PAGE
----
But perhaps there’s a deliberate and somewhat provocative vision here of what God is creating when he speaks of his kingdom. If we focus on the imagery of the tree with all the birds nesting, we find echoes of this in the Old Testament, in Ezekiel, the OT reading today for example, and it seems to speak of the people of Israel as a focus for God’s blessing on all the nations: it seems likely that for Mark, the birds with their nests represent all the different nations finding a home in God’s kingdom. Put simply, Jesus is saying to his listeners that God’s kingdom isn’t just about you, it’s also about everyone else having a place. To the Jewish leaders of Jesus’ day it meant that the Gentiles and the Romans were also to have a place in God’s kingdom. God’s kingdom was going to involve the often-hated foreigner and the despised sinner. And what Jesus said in this parable, he then went on to demonstrate, to enact in his ministry, as he caused offence by welcoming the sinner and embracing the foreigner on several different occasions that we can read about in the Gospels.
The imagery of the tree with many birds is not one of easy harmony – you only have to have seen one of the Springwatch programmes with the woodpecker deliberately attacking the pied flycatcher fledgling and knocking it to the ground. There is massive diversity and difference when all the birds of the air come together: it is the sort of vision that made many people uncomfortable in Jesus’ day, the sort of thing that makes many people uncomfortable today. God’s kingdom is to be a place where people from many different nations, from many different backgrounds find a home together. And of course when Jesus speaks of the kingdom, it is not just a future prospect but is something that is breaking in around us, something that we should welcome and embrace. Surely if we are looking for signs of God’s kingdom breaking into our world and into our lives, we should be working to build such harmony among God’s diverse people today, to see it reflected in our society, in our church.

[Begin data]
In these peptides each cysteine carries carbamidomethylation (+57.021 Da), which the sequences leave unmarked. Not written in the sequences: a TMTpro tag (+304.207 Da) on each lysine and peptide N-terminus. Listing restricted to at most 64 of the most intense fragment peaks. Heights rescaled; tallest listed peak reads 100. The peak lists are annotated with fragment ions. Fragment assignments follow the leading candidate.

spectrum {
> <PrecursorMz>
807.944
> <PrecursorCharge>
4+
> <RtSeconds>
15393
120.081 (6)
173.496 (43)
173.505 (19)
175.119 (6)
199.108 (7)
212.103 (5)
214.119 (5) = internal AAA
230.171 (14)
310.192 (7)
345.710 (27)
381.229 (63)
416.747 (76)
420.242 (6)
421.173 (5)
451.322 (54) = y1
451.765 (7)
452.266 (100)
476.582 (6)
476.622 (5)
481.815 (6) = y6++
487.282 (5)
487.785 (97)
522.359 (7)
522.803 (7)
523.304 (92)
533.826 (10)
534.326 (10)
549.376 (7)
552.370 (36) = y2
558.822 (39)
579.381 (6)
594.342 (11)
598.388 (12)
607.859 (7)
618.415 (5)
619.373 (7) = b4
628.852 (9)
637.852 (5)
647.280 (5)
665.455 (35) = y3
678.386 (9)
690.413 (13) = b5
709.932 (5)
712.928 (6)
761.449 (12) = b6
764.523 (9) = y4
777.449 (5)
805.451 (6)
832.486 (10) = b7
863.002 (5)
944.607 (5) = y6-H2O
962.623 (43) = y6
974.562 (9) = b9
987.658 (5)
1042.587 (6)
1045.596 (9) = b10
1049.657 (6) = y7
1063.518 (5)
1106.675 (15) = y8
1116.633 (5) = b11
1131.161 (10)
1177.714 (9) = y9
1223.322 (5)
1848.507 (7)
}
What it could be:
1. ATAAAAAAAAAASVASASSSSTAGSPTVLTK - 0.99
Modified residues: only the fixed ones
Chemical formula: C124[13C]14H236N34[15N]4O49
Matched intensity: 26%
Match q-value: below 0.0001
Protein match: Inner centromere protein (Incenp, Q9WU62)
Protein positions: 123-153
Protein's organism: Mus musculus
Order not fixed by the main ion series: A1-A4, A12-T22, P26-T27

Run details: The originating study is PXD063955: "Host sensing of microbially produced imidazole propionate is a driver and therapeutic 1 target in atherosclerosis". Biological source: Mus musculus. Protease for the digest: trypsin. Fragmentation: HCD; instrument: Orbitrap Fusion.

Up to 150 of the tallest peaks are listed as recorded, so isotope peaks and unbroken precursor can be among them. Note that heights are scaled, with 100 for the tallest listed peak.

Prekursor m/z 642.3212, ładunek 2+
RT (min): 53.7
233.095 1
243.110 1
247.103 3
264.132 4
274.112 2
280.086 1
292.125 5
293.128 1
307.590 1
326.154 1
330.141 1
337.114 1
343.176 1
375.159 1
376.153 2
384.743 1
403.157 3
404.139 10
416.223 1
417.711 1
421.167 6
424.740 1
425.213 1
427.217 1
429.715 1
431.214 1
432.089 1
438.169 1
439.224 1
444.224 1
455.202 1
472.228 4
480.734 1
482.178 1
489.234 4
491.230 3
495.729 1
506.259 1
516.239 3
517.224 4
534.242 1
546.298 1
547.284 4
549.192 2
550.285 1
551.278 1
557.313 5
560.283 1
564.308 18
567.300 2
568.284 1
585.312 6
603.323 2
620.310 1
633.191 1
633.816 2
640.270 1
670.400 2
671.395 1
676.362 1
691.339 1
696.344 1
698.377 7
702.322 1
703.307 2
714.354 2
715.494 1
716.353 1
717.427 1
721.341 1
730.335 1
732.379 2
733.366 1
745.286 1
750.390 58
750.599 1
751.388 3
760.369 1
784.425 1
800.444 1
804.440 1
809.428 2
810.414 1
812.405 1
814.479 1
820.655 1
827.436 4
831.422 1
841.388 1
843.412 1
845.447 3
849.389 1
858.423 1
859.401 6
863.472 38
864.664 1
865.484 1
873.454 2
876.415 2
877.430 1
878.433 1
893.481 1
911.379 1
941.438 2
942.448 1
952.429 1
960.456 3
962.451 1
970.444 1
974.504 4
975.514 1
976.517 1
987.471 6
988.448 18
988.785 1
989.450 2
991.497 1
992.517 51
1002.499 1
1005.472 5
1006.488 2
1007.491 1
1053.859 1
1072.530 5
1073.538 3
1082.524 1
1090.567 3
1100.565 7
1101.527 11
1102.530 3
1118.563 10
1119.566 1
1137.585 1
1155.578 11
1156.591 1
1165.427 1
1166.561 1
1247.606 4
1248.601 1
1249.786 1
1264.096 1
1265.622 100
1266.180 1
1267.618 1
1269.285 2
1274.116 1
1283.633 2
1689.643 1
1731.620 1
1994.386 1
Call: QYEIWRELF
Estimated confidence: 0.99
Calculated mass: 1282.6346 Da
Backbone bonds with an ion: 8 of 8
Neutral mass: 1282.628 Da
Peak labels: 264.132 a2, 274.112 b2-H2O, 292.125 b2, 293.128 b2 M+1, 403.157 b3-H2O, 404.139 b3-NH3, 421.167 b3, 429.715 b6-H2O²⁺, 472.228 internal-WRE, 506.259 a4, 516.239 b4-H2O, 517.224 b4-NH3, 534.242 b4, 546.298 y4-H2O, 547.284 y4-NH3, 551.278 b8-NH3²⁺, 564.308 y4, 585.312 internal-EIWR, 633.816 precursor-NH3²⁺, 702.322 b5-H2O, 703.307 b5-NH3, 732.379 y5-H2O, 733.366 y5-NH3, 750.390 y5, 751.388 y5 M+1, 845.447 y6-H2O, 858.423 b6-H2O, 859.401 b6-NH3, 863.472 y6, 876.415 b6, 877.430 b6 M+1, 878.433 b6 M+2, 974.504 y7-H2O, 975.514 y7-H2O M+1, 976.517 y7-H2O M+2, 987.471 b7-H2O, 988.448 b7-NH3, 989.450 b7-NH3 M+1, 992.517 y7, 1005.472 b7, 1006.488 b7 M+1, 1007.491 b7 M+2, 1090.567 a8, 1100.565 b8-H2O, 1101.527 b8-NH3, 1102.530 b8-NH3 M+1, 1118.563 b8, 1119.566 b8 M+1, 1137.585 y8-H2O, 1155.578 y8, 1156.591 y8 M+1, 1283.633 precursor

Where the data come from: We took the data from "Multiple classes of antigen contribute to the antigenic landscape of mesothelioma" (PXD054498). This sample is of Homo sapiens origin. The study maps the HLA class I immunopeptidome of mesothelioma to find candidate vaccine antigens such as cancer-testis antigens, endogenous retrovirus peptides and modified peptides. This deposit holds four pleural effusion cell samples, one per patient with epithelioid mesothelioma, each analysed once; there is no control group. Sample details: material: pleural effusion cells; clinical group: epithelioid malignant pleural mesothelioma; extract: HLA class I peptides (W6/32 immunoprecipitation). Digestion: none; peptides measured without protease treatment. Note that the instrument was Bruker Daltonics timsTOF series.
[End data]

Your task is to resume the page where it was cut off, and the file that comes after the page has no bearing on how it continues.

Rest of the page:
It was a controversial message for Jesus’ day, which perhaps explains why he put it into a parable, and it contains challenges for our day that hit on some pretty controversial areas of our lives. ….dare I even say the word Brexit? The vision of the Kingdom challenges our political life. Occasionally there seems to be here an attitude to the foreigner that finds no echo in Jesus’ words or in his actions. Now this is not to say that the reality of living together in multi-cultural communities doesn’t present many challenges which need commitment on all sides to address, but it is hard to see how we can experience any foretaste of God’s kingdom if we refuse to embrace the prospect of such inclusive communities.